Doctoral student Markku Vajaranta from the Tampere University of Technology has been researching security solutions in Software Defined Networks (SDN) and in home networks. We spoke to him to hear about the hot topics in cyber security research and how has our IP load generator Ruge been able to support his studies.
“Home network security can be improved by detecting cyber attacks”, says Vajaranta. As the number of connected devices in homes grow, the complexity of home networks is increasing. How could a regular home network owner protect their own network, unless they have extremely good technical skills?
This was the starting point for the research conducted at the Tampere University of Technology, published in 2016 by Silverajan, Kolehmainen, and Vajaranta himself. They assumed that an ongoing cyber attack should increase the activity of the CPU and the wireless radio interface in the home network routers enough to have a measurable effect on energy consumption. In order to prove that, they created a home network in their TUTCyberlabs laboratory.
The researchers placed Energy Monitoring Modules within the network, to get accurate readings of the energy consumption at typical use and while an attack was taking place. They then attacked the network by creating the malicious traffic with Ruge and sending that traffic wirelessly through a laptop. “Ruge was useful, as it could easily create a large amount of traffic with each packet having a different route advertisement with the Babel protocol”, Vajaranta sums up.
The results confirmed that a volumetric attack will cause enough radio or CPU activity, or increased gateway activity at quiet hours that differs clearly from the baseline energy consumption levels. Monitoring the energy consumption and detecting anomalous peaks is definitely a feasible way to detect cyber attacks. (Find the IEEE publication here)
The current area of interest for Vajaranta is cyber security in Software Defined Networks (SDN). There are no established best practices yet for designing secure SDN’s which makes it a very interesting research topic. SDN decouples the control and data planes. That means the data forwarding logic is centralized into the SDN controller and separate from the network hardware. This centralized control provides the ability to gain a general view of the network and introduces new possibilities and challenges to security design. The central control simplifies the security management and assists in the security policy decision making. On the other hand, the separation of the control plane from the data plane adds complexity to security systems. The traditional cyber attacks targeting a server may remain only in the data plane, while new attack methods might also affect the network control plane. The interaction between the planes means, however, that the security needs to be ensured on both planes.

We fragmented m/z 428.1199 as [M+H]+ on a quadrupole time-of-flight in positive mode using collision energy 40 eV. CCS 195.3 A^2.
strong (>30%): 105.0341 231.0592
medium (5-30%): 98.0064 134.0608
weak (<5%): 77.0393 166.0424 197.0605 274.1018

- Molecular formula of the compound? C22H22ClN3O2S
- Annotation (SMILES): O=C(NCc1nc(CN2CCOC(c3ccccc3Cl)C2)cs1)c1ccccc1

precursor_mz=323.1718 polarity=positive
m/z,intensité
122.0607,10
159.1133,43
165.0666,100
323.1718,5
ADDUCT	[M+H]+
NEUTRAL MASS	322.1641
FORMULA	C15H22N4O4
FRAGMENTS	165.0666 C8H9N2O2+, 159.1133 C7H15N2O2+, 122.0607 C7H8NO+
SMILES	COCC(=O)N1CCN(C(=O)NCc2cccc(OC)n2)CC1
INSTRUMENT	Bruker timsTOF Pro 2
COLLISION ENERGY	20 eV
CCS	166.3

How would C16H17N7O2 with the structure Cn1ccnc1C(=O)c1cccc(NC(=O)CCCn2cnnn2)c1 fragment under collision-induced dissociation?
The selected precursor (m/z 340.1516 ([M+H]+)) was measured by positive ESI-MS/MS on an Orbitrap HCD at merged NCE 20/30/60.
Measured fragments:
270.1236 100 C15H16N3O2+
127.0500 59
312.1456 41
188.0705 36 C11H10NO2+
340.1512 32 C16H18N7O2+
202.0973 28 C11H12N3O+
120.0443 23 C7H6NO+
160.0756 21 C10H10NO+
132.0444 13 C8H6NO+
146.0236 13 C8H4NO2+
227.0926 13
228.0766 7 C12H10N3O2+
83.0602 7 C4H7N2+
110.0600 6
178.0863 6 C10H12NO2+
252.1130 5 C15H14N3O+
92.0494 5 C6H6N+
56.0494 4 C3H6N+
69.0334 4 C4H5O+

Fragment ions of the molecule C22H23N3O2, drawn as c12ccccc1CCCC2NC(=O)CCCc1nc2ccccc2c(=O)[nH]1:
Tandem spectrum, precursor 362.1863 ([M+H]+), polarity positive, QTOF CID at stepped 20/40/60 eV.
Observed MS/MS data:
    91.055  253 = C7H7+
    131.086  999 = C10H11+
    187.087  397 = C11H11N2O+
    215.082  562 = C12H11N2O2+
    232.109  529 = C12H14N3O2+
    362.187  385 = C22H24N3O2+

An SDN network structure consisting of controllers and switches is flexible and scalable but may come with unexpected bottlenecks. They may appear especially if a significant number of connections are new ones, each requiring instructions from the controller. Thus extremely high processing capability is required from the controller. A more solid understanding of the limitations and bottlenecks is vital for ensuring seamless operation in software defined networks. We at Rugged Tooling look forward to seeing more results from Markku Vajaranta in the near future.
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